You mean instead of a gold ring, a guy could march down the aisle and give the bride the little metal tab off his soda can?

My father replied:

No, that's not nearly enough. He'd have to give her the entire can of soda.

  • 2
    Party City (at least my local branch) sells Hershey's Kisses in the checkout lanes at fifteen for a dollar. That's the cheapest regular price (maning that that's always the price, and the thing is always for sale) that I know of (except for that of things sold by weight, which I suppose can be cheaper if small enough: nuts, perhaps).
    – msh210
    Commented Feb 2, 2011 at 3:54
  • 2
    msh210, all you have proven is that a dollar can buy 15 Hershey Kisses. If you cannot buy one Kiss for 6.7 cents on its own then you cannot tell me that 6.7 cents is a shaveh perutah.
    – Yahu
    Commented Feb 2, 2011 at 4:50
  • 5
    Sorry, I should have clarified: They're sold by the piece, so seven cents (plus tax) gets you one.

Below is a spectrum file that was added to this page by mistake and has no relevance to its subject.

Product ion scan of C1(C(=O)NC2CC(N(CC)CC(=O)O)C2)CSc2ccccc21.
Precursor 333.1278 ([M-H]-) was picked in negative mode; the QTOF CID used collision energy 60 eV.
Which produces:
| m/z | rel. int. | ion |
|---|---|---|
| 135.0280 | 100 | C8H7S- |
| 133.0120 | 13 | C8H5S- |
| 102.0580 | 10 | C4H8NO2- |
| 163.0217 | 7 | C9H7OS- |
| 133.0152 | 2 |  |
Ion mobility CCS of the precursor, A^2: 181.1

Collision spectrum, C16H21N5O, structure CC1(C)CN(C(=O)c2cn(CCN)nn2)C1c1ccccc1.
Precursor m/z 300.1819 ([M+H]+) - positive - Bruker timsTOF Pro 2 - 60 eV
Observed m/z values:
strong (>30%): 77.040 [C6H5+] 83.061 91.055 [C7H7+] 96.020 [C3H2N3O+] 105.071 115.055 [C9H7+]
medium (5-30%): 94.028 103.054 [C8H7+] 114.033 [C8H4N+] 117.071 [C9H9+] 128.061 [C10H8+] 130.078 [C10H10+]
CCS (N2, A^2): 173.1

– msh210
    Commented Feb 2, 2011 at 7:16
  • 4
    I can testify that I once bought 100 sheets of loose leaf notebook paper at an Office Max for 1 penny, and I paid in cash!
    – Double AA
    Commented Jan 29, 2012 at 21:59
  • 2
    What is source of "the smallest amount of money that can buy something"
    – hazoriz
    Commented Sep 18, 2019 at 13:58

R' Chaim Na'eh in his Shiurey Torah (3:42) calculated the weight of a Talmudic era peruta coin as 1/40th of a gram of silver (25mg). According to WolframAlpha this is worth 0.02 USD at the time of posting. However, this may not be the contemporory understanding of "shaveh perutah" in Halacha.


Rav Moshe Heinemann writes in multiple places over the last couple of years (2018-2020) that he believes a peruta is about ten cents.

Hilchos Pesach (14:4)

There should be a פרוטה for every person the Rav represents. I believe a פרוטה is about 10 cents today. Rav Moshe writes if you can’t buy anything with a penny, then it’s not considered a פרוטה . Even bubble gum balls are more than a nickel. Therefore, if you represent 1,000 people, you need at least $100 which the non-Jew would give to the Rav selling the chametz. Moreover, the Rav needs to receive another פרוטה for every person represented if he plans to sell the place of the chametz too.